BY JAY COST
An emerging genre in popular commentary on politics is the use of statistical models to predict election results. Once the domain of academics writing for the scholarly journal P.S., it has become very widespread in recent years. And now, the Washington Post’s Ezra Klein offers up his own model:
Political scientists have long known that you can predict most of what will happen in a presidential election with just a few key pieces of information: how the economy does, for instance, and the incumbent’s approval ratings in the summer. If you have those two numbers — even before you know the opponent, the campaign strategies or the issues — you can usually call the winner…
The final model uses just three pieces of information that have been found to be particularly predictive: economic growth in the year of the election, as measured by the change in gross domestic product during the first three quarters; the president’s approval rating in June; and whether one of the candidates is the incumbent.
That may seem a bit thin. But it calls 12 of the past 16 elections right. The average error in its prediction of the two-party vote share is less than three percentage points…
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I find Klein’s model to be particularly unpersuasive, but all these models seem to share a similar problem: they take the blowout elections of 1952, 1956, 1964, 1972, 1980, and 1984 not as historical peculiarities with little relevance to today, but as central tendencies. To put this in plain English, the three variables Klein elaborates (or, for that matter the variables in any model I’ve ever seen) cannot account for the wide gulf between Eisenhower v. Stevenson and Clinton v. Dole. Those were campaigns waged in different ages, yet the the models never acknowledge that and end up basically forcing square pegs into round holes.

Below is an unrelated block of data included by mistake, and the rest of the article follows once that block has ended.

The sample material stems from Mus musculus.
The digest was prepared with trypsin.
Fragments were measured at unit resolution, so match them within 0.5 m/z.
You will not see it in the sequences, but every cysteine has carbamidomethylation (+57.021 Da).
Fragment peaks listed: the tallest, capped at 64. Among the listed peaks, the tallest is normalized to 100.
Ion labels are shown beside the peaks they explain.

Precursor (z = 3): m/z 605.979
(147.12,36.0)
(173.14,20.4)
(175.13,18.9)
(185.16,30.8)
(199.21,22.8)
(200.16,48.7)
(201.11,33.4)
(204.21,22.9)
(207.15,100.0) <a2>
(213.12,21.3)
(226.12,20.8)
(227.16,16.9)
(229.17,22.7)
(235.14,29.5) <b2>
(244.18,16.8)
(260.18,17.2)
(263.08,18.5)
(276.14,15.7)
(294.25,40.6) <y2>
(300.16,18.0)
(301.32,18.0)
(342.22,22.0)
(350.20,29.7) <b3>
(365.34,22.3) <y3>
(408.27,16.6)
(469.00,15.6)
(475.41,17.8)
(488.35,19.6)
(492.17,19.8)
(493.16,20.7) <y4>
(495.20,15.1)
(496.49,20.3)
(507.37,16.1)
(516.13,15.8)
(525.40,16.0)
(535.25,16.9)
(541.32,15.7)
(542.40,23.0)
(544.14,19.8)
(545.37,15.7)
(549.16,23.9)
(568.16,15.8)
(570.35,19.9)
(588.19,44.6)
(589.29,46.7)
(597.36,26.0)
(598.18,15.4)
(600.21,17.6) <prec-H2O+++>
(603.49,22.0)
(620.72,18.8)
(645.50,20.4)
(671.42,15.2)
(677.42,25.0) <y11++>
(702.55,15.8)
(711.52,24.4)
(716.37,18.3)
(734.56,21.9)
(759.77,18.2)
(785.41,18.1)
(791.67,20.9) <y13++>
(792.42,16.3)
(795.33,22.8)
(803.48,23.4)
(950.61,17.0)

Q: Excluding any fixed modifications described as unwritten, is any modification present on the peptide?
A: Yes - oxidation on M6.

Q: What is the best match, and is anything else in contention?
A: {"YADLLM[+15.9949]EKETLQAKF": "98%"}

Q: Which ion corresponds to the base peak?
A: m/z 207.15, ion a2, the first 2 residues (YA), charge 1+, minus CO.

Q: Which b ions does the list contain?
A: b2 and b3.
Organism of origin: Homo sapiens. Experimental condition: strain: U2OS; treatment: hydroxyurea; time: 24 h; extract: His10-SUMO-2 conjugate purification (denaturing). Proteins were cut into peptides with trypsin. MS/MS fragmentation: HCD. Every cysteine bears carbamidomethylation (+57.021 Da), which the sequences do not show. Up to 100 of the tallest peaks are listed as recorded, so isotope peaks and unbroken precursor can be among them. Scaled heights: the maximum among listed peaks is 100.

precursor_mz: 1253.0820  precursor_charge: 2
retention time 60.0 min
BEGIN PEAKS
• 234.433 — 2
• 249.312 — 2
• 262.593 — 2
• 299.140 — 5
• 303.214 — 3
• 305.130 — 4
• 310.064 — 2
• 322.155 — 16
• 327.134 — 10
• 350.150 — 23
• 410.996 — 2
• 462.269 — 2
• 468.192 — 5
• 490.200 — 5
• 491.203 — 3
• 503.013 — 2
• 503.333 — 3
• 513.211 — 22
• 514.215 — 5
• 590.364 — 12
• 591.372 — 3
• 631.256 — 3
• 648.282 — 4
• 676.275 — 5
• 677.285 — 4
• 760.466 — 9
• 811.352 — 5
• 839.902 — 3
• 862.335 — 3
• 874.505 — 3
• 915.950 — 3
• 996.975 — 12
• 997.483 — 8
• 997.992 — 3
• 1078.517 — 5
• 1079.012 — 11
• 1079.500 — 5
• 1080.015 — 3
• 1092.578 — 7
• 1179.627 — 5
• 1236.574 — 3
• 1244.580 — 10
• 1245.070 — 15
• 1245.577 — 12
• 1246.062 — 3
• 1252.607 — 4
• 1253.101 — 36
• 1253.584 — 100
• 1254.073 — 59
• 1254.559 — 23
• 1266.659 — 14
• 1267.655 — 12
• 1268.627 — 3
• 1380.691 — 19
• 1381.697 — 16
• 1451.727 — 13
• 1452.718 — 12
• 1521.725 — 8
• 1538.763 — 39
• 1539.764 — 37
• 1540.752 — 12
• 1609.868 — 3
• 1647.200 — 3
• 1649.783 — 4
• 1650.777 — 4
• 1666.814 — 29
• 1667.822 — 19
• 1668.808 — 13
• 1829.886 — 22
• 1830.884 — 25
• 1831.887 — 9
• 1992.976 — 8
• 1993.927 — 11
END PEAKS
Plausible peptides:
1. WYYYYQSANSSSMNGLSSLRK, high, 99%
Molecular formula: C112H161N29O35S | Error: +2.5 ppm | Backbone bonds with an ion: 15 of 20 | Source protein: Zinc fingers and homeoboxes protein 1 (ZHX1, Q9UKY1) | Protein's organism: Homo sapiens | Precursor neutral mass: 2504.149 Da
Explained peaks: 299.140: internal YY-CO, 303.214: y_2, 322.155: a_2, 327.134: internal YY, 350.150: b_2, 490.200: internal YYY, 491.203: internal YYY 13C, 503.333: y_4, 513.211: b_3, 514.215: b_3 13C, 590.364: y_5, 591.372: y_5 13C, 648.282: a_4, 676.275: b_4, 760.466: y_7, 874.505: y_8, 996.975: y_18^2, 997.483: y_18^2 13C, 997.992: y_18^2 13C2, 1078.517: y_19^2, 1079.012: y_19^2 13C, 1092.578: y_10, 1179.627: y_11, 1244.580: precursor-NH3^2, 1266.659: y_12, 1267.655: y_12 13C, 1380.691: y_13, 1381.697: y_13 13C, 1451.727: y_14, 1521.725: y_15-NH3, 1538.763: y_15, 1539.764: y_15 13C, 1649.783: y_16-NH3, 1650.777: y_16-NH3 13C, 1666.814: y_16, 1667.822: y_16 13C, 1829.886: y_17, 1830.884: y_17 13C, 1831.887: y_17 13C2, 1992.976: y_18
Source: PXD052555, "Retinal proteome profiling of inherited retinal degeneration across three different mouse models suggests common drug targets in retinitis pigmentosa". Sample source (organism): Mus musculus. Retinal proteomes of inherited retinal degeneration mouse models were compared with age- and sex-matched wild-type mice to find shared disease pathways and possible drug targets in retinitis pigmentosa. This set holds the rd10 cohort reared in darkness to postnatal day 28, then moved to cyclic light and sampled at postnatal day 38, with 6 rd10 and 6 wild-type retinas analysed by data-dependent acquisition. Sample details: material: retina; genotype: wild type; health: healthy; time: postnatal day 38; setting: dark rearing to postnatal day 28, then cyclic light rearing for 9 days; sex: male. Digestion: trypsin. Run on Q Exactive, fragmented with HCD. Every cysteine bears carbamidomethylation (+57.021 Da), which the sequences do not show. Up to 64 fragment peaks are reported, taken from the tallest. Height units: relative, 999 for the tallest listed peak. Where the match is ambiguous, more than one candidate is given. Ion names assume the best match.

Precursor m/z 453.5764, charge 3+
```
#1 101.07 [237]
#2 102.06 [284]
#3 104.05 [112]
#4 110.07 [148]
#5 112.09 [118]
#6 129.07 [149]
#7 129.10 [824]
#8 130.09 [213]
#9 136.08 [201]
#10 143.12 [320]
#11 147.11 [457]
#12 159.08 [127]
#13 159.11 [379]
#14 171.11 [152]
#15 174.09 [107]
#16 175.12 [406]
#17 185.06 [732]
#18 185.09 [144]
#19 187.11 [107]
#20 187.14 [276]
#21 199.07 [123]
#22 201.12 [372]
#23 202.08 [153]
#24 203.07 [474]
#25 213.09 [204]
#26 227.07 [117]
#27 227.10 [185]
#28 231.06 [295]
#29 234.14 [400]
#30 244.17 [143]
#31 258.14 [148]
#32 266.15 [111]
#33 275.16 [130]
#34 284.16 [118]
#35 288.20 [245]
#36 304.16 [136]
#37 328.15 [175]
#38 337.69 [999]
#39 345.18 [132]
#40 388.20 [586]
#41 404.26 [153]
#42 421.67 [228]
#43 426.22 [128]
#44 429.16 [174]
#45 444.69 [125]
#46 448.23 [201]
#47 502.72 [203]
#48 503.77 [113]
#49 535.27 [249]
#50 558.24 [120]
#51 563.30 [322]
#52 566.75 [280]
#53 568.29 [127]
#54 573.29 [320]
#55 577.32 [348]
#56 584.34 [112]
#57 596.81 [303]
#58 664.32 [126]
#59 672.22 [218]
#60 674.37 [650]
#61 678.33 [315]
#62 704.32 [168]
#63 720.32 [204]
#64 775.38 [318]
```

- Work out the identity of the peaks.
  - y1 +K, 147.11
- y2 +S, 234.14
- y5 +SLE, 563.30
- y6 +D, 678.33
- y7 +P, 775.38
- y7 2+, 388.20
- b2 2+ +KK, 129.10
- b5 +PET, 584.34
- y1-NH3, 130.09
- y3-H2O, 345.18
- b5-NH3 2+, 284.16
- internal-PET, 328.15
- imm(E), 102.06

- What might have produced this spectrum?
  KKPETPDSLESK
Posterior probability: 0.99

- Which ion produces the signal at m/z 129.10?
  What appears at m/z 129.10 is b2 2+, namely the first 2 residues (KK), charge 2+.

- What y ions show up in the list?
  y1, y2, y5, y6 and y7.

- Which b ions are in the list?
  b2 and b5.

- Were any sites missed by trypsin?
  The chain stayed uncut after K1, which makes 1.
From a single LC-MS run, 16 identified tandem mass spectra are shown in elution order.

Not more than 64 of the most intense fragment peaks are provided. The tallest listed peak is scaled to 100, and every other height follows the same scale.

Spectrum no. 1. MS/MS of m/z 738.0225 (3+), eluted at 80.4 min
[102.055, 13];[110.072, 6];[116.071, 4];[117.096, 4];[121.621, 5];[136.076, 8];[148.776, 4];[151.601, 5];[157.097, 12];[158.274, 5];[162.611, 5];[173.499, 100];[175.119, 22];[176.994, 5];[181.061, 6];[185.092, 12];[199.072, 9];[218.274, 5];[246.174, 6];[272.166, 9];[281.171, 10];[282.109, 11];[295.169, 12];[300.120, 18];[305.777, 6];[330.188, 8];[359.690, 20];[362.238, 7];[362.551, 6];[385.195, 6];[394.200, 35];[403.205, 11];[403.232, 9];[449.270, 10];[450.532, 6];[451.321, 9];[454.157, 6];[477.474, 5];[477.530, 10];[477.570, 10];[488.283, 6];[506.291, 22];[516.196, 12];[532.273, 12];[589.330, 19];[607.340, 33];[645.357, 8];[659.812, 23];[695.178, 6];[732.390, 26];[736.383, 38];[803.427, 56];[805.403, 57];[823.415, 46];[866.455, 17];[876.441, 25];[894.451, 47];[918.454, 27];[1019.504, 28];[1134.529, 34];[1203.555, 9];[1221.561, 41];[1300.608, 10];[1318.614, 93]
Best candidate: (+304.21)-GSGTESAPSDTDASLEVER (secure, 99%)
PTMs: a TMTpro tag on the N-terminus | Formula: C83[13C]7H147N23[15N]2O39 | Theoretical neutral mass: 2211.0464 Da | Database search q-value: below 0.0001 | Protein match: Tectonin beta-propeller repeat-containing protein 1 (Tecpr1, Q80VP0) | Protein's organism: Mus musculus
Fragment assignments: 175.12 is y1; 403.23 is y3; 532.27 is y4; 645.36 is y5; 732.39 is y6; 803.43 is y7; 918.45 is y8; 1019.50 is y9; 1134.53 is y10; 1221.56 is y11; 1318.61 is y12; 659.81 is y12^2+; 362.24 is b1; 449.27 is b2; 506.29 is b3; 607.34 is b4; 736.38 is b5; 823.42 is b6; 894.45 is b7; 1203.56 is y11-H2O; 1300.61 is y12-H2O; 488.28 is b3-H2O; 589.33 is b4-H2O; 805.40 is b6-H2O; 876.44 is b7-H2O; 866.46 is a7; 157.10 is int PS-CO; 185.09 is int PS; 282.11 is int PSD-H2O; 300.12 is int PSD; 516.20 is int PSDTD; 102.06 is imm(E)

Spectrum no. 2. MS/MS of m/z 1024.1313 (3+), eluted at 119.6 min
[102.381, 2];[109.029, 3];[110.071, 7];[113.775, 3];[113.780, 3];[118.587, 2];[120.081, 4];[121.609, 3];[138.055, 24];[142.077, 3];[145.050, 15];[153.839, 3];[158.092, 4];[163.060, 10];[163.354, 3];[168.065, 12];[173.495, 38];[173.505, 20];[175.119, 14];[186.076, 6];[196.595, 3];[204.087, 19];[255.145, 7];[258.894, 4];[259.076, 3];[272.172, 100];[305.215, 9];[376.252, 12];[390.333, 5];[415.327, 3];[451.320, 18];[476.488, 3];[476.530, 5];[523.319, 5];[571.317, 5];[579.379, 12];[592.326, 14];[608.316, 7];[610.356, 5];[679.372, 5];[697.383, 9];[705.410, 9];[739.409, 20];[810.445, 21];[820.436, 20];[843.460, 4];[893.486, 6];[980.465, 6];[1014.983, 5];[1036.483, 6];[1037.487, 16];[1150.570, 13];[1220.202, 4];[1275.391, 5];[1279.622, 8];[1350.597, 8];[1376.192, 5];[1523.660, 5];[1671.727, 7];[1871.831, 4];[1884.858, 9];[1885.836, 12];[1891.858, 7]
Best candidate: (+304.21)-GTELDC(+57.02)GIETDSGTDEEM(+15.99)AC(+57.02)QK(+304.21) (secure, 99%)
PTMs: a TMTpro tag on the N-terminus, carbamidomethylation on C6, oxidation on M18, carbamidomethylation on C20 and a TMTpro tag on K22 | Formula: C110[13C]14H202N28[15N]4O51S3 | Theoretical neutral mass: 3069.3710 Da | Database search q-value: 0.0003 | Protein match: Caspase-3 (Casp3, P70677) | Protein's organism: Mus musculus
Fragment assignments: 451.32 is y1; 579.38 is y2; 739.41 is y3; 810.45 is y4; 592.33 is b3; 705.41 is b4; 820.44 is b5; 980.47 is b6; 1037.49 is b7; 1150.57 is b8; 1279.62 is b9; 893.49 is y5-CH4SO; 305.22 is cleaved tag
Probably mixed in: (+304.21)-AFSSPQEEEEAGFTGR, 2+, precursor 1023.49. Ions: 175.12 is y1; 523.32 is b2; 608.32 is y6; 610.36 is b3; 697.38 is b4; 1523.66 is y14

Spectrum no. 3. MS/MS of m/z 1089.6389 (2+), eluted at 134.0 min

The reason the contests of then versus now are so different has to do in part with the changing nature of the party coalitions. The huge victories won by Ike, LBJ, Nixon, and Reagan all depended in part on their peeling away significant chunks of the opposition’s vote – due not only to the economy, presidential job approval (or whatever), but also the instability of the political alignment for decades after the Great Depression.
What instability am I talking about? Well, consider the difference between the electoral map of 1904 and that of 2004. Where we once saw stark regional lines, we now see much more of a geographical hodge-podge. What happened is that the nation began transitioning from regional (i.e. North v. South) parties to ideological (i.e. liberal v. conservative) parties in the mid-1930s, but the process was slow and tortuous, with both sides being exposed to significant structural weaknesses at varying points. This process really only worked itself out recently, around the midterm of 1994, in fact. This meant that the party coalitions were in flux for more than half a century, and during that period the vote ceiling for a party could be greater than 60 percent while the floor could be under 40 percent, which made for a relatively large playing field.